15. The documents are registered The Buyer becomes the owner of the property and the Seller is paid out the net proceeds. The Estate Agent is paid their commission.
16. The Transferring Attorney sends the Title Deed to your bank It can take up to 3 months for the Deeds Office to send the Title Deed to the Attorneys. If you don’t have a bond, the Title Deed will be sent to you.

For more information on your Homeloans options, contact HomeLoan Junction Today!


The South African housing market has been somewhat buoyant. The question is: Will it remain so

Expectations are that the SARB will leave interest rates unchanged at the MPC meeting on 26th March. This expectation follows on the heel of Governor Yelland’s indication that the United States Federal Reserve will not be raising interest rates soon in that country as inflation is very low ( less than 1%), and meaningful job recovery is still sought in the US economy. This news will no doubt help retain our trend.

According to FNB, the final quarter of 2014 saw South Africa’s Household Sector continuing to lower its vulnerability to debt-service cost “shocks”.

While still highly indebted and highly at risk, in 4th quarter 2014 South Africa’s Household Sector continued to gradually lower its vulnerability to any unwanted interest rate hiking surprises or economic shocks, by further lowering its Debt-to-Disposable Income Ratio. According to the South African Reserve Bank, a further decline in the Household Debt-to-Disposable Income Ratio, from a previous quarter’s revised 78.1% to 77.6% in the 4th Quarter of 2014. This brings the cumulative decline in the ratio since the early-2008 peak to 11.2 percentage points, which is significant.

All of this means that the Household Sector is moderately better positioned to weather an interest rate hiking “storm” this time around compared with 2008/9, due to its overall level of indebtedness being considerably lower these days compared to that period.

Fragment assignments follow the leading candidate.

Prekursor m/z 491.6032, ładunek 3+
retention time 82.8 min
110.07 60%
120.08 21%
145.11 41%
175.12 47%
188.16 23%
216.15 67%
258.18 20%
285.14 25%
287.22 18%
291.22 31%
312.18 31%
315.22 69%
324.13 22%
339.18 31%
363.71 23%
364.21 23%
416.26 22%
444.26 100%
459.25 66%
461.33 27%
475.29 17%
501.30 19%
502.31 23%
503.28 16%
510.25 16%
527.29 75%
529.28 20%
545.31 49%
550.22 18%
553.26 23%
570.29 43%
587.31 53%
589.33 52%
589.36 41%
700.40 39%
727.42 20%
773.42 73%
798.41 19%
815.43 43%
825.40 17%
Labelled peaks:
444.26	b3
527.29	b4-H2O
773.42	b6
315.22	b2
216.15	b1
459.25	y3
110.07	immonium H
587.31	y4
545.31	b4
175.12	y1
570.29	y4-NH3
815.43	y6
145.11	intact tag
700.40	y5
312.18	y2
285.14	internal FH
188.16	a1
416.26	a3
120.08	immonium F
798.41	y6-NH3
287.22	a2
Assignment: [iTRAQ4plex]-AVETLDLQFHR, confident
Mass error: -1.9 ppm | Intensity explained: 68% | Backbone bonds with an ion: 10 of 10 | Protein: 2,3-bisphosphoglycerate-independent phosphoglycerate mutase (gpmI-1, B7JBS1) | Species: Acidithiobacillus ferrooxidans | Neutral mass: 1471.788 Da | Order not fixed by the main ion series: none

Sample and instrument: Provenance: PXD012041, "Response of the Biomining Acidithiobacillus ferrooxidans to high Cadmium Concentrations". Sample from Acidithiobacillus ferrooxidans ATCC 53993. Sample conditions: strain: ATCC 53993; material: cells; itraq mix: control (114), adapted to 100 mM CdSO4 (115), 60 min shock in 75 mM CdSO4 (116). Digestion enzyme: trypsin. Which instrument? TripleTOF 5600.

Another angle to take in answering the question is to look at buyers who are acquiring Buy-to-Let investments. The 1st quarter 2015 FNB Estate Agent Survey pointed to no further increase in the significance of buy-to-let buying in the market compared with the previous quarter. By this FNB means that, as a percentage of total home buying, buy-to-let purchases are estimated by estate agents who responded to the survey to have remained unchanged on the previous quarter at 9%, the 3rd successive quarter of this estimated percentage.

FNB believes this percentage trend is a healthy one, reflecting that the property market is not running away with itself as it did prior to 2008’s sub-Prime crisis. The percentage remains mediocre in comparison to the estimated 25% back in the boom times of early-2004. Household Sector Real Disposable Income (simply, what we put in our pockets) growth remains constrained by sustained weak economic growth for the foreseeable future, while Government taxes, fuel levies and statutory costs, like electricity, continue to rise.

In addition, the rental market’s performance in recent years has remained lacklustre. At low interest rates, people would rather try to buy their own property. In the Western Cape though, the value for money by renting often exceeds what similar payments per month on a bond could buy. In other words, rental returns are low compared with Gauteng.

Nevertheless, a stable buy-to-let percentage of total home buying should imply a gradual rise in the volumes of buy-to-let purchases, because we have seen gradually rising overall transaction volumes in the residential market in recent years.

Looking at 1st time homebuyers, the 1st Quarter 2015 FNB Estate Agent Survey once again returned a strong estimate of 1st time buying levels expressed as a percentage of total home buying, although a little down off the peak percentage of a few quarters ago. FNB believes that the mild decline may just point to a slow decline in home affordability that has appeared recently. Obviously, this would deteriorate quicker if interest rates were to rise.